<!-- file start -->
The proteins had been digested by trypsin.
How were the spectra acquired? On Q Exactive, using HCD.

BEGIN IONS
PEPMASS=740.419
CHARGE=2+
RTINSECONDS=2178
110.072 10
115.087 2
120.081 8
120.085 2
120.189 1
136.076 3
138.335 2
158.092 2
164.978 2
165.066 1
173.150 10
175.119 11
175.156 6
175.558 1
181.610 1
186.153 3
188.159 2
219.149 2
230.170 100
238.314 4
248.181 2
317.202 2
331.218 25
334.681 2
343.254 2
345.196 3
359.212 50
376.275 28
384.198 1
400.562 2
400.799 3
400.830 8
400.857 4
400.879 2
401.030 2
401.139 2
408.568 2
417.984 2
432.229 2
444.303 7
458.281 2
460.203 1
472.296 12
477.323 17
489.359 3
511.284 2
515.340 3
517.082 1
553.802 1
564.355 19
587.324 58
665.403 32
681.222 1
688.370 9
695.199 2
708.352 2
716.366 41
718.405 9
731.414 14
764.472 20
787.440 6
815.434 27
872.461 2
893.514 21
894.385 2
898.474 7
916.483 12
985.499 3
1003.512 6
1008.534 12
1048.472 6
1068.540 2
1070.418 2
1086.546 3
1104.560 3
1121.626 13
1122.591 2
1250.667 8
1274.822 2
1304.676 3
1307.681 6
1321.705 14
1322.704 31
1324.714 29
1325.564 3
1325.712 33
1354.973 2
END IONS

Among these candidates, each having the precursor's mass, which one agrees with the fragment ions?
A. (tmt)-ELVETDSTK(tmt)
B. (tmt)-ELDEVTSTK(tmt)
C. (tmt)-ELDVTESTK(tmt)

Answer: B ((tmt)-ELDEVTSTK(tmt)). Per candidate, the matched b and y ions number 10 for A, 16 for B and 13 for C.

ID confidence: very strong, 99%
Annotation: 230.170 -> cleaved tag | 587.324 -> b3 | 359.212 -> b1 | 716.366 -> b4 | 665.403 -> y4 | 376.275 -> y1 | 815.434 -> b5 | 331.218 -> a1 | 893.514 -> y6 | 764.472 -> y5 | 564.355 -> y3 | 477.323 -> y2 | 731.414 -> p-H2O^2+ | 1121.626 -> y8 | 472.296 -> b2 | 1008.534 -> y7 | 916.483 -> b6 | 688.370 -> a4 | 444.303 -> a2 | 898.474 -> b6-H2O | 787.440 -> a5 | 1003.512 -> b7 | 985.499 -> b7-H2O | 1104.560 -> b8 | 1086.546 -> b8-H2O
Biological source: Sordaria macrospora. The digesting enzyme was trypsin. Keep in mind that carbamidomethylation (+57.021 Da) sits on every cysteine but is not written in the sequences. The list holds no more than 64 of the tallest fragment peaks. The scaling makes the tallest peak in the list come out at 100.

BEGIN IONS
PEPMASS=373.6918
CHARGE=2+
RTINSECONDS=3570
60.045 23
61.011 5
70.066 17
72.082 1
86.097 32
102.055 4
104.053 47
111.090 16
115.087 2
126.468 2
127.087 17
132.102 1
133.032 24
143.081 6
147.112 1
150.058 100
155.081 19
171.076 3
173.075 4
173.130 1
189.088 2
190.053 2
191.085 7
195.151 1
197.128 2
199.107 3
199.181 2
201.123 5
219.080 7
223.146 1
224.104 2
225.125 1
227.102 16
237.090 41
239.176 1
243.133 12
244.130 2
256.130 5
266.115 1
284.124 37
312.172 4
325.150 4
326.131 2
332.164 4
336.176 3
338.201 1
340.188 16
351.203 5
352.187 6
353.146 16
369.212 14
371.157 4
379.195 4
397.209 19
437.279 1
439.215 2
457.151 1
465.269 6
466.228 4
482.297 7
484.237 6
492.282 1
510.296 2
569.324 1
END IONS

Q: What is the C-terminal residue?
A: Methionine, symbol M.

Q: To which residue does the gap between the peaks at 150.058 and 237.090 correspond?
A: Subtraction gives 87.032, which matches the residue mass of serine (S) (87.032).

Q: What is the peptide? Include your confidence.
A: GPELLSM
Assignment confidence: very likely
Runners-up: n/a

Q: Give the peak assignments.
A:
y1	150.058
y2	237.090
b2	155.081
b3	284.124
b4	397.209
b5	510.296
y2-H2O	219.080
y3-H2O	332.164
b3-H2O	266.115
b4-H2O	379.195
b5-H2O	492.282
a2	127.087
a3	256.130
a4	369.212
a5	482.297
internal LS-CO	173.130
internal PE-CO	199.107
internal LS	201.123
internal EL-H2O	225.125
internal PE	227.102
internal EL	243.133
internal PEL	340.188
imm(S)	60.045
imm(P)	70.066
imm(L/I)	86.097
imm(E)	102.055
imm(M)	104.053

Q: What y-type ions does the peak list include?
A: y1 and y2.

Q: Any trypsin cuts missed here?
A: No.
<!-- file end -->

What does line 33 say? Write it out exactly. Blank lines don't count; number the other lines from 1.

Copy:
359.212 50